W3C home > Mailing lists > Public > www-ws-arch@w3.org > December 2002

Re: P3P Hairball??

From: Christopher B Ferris <chrisfer@us.ibm.com>
Date: Fri, 20 Dec 2002 08:22:07 -0500
To: "Cutler, Roger (RogerCutler)" <RogerCutler@ChevronTexaco.com>
Cc: www-ws-arch@w3.org
Message-ID: <OFB9477C5C.063818D8-ON85256C95.00463743-85256C95.004948B4@rchland.ibm.com>
Hmmm... I'm no P3P expert either. However, my understanding is that a P3P
expression asserts policy of a site, or subsection of a site, not a 
client/user.

If B's policy says something like: "won't give your phone number to 3rd 
parties" then clearly B
would be violating its stated policy if it were passing this information 
on to another service
such as C, regardless of what that third party service's P3P policy might 
claim and regardless
of who C is. 

Now, if B's policy stated: "we do not use your email adresss to send you 
obnoxious spam
on a daily or more frequent basis" and did NOT make the claim that: "we 
won't send your
email to third parties" and B then sent A's email address on to C to 
fulfil
the request (or for any other reason AFAIK) and C's policy did not make 
such a claim, then
it isn't clear to me that B is violating its stated policy by giving the 
information to a third party
who's policy was inconsistent with its own.

Of course, the P3P REC does not provide a technical solution to automate 
enforcement
of a policy, as Roger has correctly cited, nor does P3P cover transferring 
data in its scope,
so this aspect of the discussion (transitive nature of P3P) may all be 
moot.

Cheers,

Christopher Ferris
Architect, Emerging e-business Industry Architecture
email: chrisfer@us.ibm.com
phone: +1 508 234 3624



"Cutler, Roger (RogerCutler)" <RogerCutler@ChevronTexaco.com> 
Sent by: www-ws-arch-request@w3.org
12/19/2002 06:47 PM

To
www-ws-arch@w3.org
cc

Subject
P3P Hairball??






I can't figure out if I know a little more about P3P than some of the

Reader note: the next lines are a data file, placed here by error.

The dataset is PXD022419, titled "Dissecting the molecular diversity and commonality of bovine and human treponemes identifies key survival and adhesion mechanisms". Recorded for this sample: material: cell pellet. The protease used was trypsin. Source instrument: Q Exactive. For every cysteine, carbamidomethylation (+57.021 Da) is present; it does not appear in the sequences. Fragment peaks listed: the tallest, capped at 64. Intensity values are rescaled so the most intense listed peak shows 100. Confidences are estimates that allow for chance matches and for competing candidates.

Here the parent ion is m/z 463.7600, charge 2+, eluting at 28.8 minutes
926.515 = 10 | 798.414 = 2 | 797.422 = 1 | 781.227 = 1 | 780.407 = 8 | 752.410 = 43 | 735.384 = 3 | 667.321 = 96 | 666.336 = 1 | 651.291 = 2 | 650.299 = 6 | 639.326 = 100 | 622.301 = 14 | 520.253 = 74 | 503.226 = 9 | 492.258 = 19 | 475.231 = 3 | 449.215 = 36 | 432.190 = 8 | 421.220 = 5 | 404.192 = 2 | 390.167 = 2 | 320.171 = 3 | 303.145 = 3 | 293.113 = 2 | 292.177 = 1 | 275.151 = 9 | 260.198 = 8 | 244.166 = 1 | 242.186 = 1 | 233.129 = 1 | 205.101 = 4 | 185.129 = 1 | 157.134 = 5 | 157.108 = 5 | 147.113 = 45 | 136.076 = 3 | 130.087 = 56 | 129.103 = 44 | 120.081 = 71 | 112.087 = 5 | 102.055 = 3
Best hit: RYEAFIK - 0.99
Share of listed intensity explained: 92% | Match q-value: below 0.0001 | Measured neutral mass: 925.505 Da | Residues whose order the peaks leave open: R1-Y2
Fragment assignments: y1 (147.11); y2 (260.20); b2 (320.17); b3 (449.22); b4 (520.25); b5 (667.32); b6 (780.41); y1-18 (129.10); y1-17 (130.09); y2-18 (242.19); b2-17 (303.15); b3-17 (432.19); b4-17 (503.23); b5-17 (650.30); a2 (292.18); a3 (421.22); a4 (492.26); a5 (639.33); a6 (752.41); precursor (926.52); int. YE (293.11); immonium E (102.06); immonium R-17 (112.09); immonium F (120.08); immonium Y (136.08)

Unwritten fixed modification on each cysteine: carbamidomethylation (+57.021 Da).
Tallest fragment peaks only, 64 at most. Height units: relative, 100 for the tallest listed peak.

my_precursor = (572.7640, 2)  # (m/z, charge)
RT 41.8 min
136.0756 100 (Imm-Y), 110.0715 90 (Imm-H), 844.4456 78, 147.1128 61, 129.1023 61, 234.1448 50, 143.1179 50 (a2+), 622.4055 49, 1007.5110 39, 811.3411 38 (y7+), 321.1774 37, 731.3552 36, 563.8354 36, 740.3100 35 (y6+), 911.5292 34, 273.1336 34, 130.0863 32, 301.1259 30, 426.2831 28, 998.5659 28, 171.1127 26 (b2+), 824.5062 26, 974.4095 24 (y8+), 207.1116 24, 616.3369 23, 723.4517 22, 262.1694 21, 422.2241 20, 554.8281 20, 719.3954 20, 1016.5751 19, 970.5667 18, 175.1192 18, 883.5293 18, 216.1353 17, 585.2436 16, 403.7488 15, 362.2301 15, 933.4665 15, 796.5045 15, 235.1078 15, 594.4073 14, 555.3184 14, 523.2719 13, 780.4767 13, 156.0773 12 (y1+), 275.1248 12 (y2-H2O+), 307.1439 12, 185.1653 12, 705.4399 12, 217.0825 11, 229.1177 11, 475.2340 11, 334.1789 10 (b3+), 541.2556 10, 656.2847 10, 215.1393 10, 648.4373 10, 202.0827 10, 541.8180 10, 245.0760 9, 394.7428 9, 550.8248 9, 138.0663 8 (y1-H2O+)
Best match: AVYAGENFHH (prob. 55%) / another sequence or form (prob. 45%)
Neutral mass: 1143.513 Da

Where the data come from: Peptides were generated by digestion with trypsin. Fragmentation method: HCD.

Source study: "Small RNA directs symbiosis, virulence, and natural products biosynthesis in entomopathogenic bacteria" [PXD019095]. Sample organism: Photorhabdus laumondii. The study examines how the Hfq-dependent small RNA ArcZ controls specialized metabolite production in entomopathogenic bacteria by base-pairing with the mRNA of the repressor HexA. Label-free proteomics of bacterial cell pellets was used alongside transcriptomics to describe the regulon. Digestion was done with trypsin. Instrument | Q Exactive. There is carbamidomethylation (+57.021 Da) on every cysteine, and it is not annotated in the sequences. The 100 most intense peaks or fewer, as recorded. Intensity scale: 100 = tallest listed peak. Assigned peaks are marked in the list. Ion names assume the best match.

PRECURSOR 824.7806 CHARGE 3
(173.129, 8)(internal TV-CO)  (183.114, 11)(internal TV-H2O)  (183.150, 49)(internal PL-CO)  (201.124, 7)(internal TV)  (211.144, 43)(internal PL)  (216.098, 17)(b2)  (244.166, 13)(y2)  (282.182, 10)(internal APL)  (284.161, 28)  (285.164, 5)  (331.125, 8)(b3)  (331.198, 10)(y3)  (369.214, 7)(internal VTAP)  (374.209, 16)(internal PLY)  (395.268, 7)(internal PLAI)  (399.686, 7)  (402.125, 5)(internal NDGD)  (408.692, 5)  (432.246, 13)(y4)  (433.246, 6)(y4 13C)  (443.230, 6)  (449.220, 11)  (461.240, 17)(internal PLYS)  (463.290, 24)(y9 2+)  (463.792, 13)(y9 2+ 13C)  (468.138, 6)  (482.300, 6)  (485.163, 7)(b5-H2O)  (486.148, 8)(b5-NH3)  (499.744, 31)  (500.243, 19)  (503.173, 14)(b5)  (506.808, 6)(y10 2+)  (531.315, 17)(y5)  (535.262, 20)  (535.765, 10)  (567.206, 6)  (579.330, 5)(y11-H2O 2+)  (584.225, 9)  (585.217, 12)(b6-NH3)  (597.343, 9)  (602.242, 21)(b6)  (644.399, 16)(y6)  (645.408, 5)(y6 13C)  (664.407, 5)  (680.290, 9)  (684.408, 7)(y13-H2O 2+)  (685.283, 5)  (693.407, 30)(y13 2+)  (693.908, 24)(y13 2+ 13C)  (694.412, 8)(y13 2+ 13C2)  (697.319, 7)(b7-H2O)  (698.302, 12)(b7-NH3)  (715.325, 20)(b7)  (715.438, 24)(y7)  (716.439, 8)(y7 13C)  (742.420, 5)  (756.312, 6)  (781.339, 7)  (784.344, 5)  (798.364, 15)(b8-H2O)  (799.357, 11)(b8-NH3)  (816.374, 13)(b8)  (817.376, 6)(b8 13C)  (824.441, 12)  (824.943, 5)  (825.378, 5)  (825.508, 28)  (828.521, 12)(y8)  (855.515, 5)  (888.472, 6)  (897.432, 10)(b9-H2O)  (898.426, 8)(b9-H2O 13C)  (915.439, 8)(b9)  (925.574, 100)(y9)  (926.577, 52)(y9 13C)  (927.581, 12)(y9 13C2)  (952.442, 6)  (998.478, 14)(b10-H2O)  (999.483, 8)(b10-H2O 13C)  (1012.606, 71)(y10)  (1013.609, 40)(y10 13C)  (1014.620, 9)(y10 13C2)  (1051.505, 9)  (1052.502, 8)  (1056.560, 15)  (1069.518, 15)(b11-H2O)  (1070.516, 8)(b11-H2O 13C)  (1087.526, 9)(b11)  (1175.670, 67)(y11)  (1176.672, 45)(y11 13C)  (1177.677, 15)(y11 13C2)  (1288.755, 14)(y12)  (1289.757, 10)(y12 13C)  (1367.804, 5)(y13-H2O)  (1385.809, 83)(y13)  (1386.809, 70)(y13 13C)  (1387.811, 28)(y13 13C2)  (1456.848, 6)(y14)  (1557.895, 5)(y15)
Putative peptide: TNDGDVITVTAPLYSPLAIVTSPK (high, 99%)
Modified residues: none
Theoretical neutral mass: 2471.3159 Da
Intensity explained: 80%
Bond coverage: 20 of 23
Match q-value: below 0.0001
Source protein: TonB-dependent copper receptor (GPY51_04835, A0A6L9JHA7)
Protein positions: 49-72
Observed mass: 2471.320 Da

people on the call today -- or a lot less.  I certainly am not a P3P 
expert, but I have looked at how it works.  And it impressed me how little 
of it is truly automated.  It seems to me that there is considerable 
possiblity for P3P to mix ungracefully with a machine-to-machine automated 
web services environment.
For example, if A invokes a web service at B, sending some information to 
B and expecting some information back -- B may, under the covers, call a 
web service at C.  Although I have not seen it explicitly called out (and 
maybe it should be), I think that this may be truly under the covers. That 
is, I don't think it is reasonable to force B to tell A that it has 
called, or is going to call, C.  I think that such a requirement could 
cause a lot of trouble for commercial applications, including security 
concerns.  In that case, how in the heck does the P3P policy of C get into 
the act?  My understanding is that this is not at all trivial -- and maybe 
even beyond the scope of P3P as it stands.
As usual, my apologies if I have flawed understanding of what's going on 
here and am just spreading confusion. 
Received on Friday, 20 December 2002 10:34:06 GMT

This archive was generated by hypermail 2.2.0+W3C-0.50 : Tuesday, 3 July 2007 12:25:11 GMT